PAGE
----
I like Cory Doctorow's novel "Eastern Standard Tribe", where globally-connected people living in 24-hour cities (like London or New York or Tokyo) synchronize their schedules to their friends and workmates, wherever they happen to be, and choose a standard timezone that matches. Though I live in Oregon, my schedule approximates GMT-10. At last count, my "tribe" is in 40+ countries around the globe, as defined by "places with friends whose sofas I can sleep on".

If the whole world connected this way, with tribes and affiliations scattered everywhere around the planet, then geographic nationalism vanishes, along with the possibility of geographically-focused weapons of mass destruction. Weapons of local destruction (car bombs, kidnappings, etc.) remain, hence I will not be staying with my friends in Kabul or Bagdhad anytime soon (neither use DST).

ps.02
Posts: 378
Joined: Fri Apr 05, 2013 8:02 pm UTC

Re: 1655: "Doomsday Clock"

Postby ps.02 » Tue Mar 15, 2016 7:15 pm UTC

keithl wrote:If the whole world connected this way, with tribes and affiliations scattered everywhere around the planet, then geographic nationalism vanishes, along with the possibility of geographically-focused weapons of mass destruction.

I don't think this follows. Your al-Qaeda model did seem to be getting popular ... but I don't know that its members ever really lost their sense of geographic nationalism. And, well, now there's ISIS, which is all about geography. It doesn't seem to me that the one model competes with the other.

User avatar
Tualha
Posts: 69
Joined: Wed Dec 12, 2007 12:18 pm UTC

Re: 1655: "Doomsday Clock"

Postby Tualha » Tue Mar 15, 2016 9:52 pm UTC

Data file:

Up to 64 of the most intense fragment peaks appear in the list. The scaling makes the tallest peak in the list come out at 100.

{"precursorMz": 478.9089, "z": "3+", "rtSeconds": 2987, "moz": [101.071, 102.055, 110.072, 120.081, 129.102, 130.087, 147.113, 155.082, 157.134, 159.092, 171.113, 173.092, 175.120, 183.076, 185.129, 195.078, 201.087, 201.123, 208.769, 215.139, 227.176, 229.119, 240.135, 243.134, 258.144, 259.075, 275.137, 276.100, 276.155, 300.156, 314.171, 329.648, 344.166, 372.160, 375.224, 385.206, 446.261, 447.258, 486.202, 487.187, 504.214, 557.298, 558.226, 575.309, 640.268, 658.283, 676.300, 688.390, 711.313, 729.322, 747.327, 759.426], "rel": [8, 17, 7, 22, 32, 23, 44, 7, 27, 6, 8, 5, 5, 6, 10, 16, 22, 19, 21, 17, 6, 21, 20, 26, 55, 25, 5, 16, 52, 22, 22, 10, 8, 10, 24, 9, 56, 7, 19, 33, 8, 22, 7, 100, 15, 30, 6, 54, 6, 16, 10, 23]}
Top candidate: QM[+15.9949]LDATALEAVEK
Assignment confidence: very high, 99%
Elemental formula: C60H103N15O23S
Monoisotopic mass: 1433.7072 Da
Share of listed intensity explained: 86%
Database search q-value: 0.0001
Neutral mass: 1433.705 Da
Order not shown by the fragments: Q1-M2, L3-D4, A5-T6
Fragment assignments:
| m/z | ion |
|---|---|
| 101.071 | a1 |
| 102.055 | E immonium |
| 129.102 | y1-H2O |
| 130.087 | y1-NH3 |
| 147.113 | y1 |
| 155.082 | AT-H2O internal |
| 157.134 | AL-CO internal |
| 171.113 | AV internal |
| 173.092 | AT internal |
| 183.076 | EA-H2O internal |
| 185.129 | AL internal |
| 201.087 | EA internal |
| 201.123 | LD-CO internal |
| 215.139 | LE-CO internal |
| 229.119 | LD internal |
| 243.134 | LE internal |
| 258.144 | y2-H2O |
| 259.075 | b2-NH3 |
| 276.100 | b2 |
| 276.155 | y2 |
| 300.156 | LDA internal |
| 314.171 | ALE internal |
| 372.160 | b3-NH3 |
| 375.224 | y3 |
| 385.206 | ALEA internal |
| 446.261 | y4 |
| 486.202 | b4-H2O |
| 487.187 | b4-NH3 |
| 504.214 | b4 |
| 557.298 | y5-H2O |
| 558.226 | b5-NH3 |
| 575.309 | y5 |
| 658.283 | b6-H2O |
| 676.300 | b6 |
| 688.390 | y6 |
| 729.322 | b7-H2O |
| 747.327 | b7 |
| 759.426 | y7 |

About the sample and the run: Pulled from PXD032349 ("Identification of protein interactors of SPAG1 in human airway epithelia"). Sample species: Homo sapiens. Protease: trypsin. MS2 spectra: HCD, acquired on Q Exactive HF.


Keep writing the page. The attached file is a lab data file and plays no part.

RogueCynic wrote:
Tualha wrote:Given the current ascendancy of unapologetic Trumpism in the largest nuclear power, this one might not be so funny in a few years.


Relax. The Demoncrats will NOT go along with Trump on anything and he has pissed off enough Repubicans so they will not back him either.


I said Trumpism, not Trump. He may or may not go to the White House, but the damage he's done to American political discourse, and the free-range Brownshirts he's given aid and comfort to, will remain either way. That would be scary anywhere; but when the nation he's pushing toward Fascism has thousands of nuclear warheads, it's scary everywhere.

"Demoncrats": typo or bon mot? :D

User avatar
dash
Posts: 104
Joined: Sat Mar 08, 2008 4:05 am UTC

Re: 1655: "Doomsday Clock"

Postby dash » Tue Mar 15, 2016 9:53 pm UTC

Finally, a good one again.
If my wife were a D&D character she'd be all 10's

User avatar
Lazy Tommy
Posts: 89
Joined: Sat Dec 15, 2007 3:55 pm UTC
Location: New Jersey, USA

Re: 1655: "Doomsday Clock"

Postby Lazy Tommy » Tue Mar 15, 2016 10:39 pm UTC

orthogon wrote:Being on the same timezone as a trade partner is helpful in that it avoids misunderstandings when scheduling meetings and phone conferences, but it doesn't necessarily mean that any particular aspects of the day, working or otherwise, are synchronised.